You cannot simply trust the “mil-spec” label some makers (and sellers) slap on their cord; this is ubiquitous marketing jargon at this point and means nothing unless you verify the standards of manufacture yourself!

Commercial paracord, especially high-quality paracord, may be entirely fine for your application but you must take the time to find out what your cord is capable of before trusting it!

Cord Comparison Chart

Cord TypeDiameter# of Inner Strands
1/4 shock cord1/4 inches48
Para-max cord1/4 inches 3
750 cord5 mm11
550 cord4 mm7
Mil-Spec Cord 4 mm 7
1/16 elastic cord1/16 inches6
1/32 elastic cord1/32 inches3

Conclusion

Real-deal, genuine mil-spec 550 paracord is, as the nickname suggests, rated to hold 550 lbs. before breaking. Several of these strands working together are mighty indeed, and it is easy to see why so many preppers, adventurers, outdoorsman, soldiers, police officers and hunters trust 550 cord for all kinds of things!

paracord strength pinterest image

2 thoughts on “Exactly How Strong is Paracord?”

  1. Avatar

    “True” military spec paracord is only available in a few colors (because each dye used must meet mil-spec) and has another strand inside which has color stripes to indicate the manufacturer. “Good” commercial paracord meets all the specs except the dyes used (so is available in a wide variety of colors and patterns) and does not have the color striped strand. Telling good commercial paracord from trash paracord is often difficult. Sometimes you can tell by disassembling it and inspecting the components, otherwise, destructive testing is the only real option. So buy from a reputable source.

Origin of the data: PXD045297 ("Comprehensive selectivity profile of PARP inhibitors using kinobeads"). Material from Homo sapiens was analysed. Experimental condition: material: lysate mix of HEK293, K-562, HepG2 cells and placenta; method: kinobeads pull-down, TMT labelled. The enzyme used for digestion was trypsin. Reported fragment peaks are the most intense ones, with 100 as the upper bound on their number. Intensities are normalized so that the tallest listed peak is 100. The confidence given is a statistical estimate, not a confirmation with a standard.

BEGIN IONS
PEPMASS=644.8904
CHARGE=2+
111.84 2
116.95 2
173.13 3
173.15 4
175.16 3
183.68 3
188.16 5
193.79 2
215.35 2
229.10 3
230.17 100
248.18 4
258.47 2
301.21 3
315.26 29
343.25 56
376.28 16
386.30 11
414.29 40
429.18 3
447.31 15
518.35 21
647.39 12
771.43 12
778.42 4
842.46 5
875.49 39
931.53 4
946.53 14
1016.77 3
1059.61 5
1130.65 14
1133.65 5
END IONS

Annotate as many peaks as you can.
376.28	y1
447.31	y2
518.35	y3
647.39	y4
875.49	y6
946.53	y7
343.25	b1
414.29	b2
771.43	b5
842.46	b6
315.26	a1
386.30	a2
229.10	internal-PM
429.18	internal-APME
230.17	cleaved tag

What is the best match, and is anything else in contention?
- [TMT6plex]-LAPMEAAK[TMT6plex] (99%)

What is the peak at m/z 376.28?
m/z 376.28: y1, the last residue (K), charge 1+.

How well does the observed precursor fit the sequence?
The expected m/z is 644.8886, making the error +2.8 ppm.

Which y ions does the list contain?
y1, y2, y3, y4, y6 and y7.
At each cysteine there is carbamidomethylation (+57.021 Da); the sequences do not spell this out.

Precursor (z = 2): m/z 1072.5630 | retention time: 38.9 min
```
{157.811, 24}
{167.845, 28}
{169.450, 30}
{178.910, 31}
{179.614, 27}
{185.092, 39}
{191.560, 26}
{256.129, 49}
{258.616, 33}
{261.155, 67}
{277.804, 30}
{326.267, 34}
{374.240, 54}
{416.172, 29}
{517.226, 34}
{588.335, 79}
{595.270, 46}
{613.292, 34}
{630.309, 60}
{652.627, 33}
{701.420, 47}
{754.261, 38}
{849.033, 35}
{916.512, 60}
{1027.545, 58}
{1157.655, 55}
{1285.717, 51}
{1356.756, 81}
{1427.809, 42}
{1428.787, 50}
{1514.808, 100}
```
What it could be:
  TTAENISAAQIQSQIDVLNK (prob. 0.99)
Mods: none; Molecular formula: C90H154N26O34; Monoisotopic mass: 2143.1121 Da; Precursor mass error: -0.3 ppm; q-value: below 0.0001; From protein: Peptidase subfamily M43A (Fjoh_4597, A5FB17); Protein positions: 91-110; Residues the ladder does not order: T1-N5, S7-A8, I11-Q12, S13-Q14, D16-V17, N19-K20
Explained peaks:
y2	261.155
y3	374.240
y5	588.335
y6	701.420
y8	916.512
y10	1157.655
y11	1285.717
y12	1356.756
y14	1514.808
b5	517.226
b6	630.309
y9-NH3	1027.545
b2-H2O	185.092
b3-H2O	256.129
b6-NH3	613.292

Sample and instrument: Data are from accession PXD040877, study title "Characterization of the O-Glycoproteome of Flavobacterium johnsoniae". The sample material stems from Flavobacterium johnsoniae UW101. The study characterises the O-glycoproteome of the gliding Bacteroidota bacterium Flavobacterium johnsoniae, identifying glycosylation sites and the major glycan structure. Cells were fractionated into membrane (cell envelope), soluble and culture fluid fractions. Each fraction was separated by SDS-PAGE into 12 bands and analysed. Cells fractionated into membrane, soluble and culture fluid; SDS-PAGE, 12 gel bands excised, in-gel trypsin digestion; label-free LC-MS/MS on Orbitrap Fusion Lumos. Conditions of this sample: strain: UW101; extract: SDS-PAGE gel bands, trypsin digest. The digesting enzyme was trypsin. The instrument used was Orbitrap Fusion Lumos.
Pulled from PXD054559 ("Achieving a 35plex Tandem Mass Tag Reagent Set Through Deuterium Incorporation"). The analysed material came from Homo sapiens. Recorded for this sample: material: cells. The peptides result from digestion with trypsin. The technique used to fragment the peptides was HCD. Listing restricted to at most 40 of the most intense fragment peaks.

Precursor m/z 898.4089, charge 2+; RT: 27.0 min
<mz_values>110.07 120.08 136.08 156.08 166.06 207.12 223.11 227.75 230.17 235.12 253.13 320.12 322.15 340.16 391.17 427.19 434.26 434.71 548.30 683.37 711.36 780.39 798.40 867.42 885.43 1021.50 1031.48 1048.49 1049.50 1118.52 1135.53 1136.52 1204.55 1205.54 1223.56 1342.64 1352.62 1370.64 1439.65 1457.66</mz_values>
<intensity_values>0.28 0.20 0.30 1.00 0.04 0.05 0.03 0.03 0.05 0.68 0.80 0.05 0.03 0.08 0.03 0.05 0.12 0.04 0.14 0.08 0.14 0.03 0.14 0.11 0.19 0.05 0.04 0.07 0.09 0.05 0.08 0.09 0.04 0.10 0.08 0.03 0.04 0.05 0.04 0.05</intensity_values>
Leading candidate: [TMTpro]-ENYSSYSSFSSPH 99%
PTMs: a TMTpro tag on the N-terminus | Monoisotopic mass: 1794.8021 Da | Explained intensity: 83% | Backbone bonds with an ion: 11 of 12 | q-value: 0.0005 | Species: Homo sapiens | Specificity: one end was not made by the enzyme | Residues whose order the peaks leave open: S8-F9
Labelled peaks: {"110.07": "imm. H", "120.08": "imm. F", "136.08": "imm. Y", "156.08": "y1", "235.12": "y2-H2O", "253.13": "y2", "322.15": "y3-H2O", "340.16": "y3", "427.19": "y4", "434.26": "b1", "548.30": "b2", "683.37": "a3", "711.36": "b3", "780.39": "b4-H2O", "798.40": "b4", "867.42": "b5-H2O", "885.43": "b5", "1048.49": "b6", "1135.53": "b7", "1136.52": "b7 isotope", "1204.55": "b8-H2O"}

Note that using paracord for “climbing” is a very risky choice. Yes, it may have a 550 pound breaking limit and you are weigh, say 1/3 of that, but the breaking limit is STATIC, and if you are climbing/descending, there will be some “bounce” which can easily exceed the static breaking point. Plus, most knots or other stresses on the paracord impose weak points into the system.

  2. Avatar

    I must say as a 5/year Prepper researcher (with gigs of files on gear) that I am very disappointed in 500 paracord, bought from a reliable trustworthy seller (and I do believe he sold good high quality 550 paracord). Here is why.
    I have a disabled and crippled adult son living with me, who walks indoors with an aluminum (4-leg) walker with wheels. It has no basket to carry items from kitchen to Living Room (about 30 paces max). I took a bicycle basket and attached it as a “hanging basket” onto his walker. I also tied (roped loosely) several wraps of paracord in two locations to attach the basket to the walker frame. My son carries up to six small size (maybe 1/2 liter) water bottles in his hanging bicycle basket. The total weight of the basket and the water bottles should not be more than 4-6 pounds. The basket does swing a bit as my son walks, but he walks slowly, so that should not be a problem. But the 550 paracord breaks about every 6 months…and that seems so stupidly absurd to me. I figuure he hauls plastic water bottles about twice a day, but again not over 6 pounds worth. Why would 550 paracord break in these indoor conditions? The fact that it does break proves ex-CIA Jason Hanson’s contention that anybody can “break through or cut through 550 paracord” by applying friction movements of the same type and brand of paracord 180-degrees perpendicular to whatever way the paracord is tied. So my point is this. 550 Paracord is unreliable on the long term; and on the short-term it is probably the same if it is holding heavy weight (far far more than 6 pounds). I will never again buy 550 paracord for any purpose, and especially not for Bug Out purposes. I would do better with shoe laces! I’ll try 750 paracord and if that fails also, I will go back to a climber’s rope, or a weave of shoelaces. But not any paracord for the reason that apparently no one can know for sure, how many uses you can get out of that stuff before it breaks. AND, DOES ANYONE REALL AN ALLEGATION OF HOW MANY USES ONE CAN GET OUT OF PARACORD (550 OR 750???). i don’t recall anything like that. Do you?